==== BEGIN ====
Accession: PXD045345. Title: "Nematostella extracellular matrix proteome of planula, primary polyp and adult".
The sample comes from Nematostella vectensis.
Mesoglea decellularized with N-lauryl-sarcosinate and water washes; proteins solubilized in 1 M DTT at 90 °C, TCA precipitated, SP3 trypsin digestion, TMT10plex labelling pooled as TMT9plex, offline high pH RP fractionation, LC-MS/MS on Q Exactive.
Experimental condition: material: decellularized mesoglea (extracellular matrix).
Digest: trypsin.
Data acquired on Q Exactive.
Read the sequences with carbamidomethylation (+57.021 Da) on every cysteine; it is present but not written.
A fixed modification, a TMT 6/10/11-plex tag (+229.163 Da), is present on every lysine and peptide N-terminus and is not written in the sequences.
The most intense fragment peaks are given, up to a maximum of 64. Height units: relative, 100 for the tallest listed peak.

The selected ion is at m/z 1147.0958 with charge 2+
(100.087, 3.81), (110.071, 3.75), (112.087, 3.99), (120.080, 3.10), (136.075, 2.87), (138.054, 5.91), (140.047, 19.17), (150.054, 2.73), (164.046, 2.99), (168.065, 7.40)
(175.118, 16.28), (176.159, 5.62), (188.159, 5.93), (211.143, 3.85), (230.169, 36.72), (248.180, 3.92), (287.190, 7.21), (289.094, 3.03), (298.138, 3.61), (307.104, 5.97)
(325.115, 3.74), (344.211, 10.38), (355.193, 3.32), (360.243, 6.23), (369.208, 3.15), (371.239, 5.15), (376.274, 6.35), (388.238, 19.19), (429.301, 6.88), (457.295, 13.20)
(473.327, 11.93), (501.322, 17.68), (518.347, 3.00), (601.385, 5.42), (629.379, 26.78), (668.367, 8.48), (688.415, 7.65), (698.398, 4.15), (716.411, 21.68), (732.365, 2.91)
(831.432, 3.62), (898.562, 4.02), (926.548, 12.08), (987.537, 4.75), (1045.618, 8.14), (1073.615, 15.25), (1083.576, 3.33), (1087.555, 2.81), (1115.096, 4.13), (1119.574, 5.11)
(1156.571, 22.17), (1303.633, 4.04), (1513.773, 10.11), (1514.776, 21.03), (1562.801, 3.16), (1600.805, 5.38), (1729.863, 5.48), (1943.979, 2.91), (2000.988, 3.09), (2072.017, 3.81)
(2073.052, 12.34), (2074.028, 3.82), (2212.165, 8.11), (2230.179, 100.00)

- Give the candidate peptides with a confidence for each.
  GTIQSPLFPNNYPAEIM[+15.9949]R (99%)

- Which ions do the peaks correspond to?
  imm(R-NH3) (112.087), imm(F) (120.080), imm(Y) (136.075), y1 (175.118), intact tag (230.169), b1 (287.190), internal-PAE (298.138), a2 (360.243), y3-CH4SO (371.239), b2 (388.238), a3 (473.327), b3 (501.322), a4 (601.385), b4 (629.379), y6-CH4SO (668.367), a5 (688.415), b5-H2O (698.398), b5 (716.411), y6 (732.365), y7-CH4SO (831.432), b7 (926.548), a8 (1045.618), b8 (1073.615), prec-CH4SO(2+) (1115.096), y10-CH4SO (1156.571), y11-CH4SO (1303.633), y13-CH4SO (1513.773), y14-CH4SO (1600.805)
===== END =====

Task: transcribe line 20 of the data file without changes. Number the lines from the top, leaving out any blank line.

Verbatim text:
- Which ions do the peaks correspond to?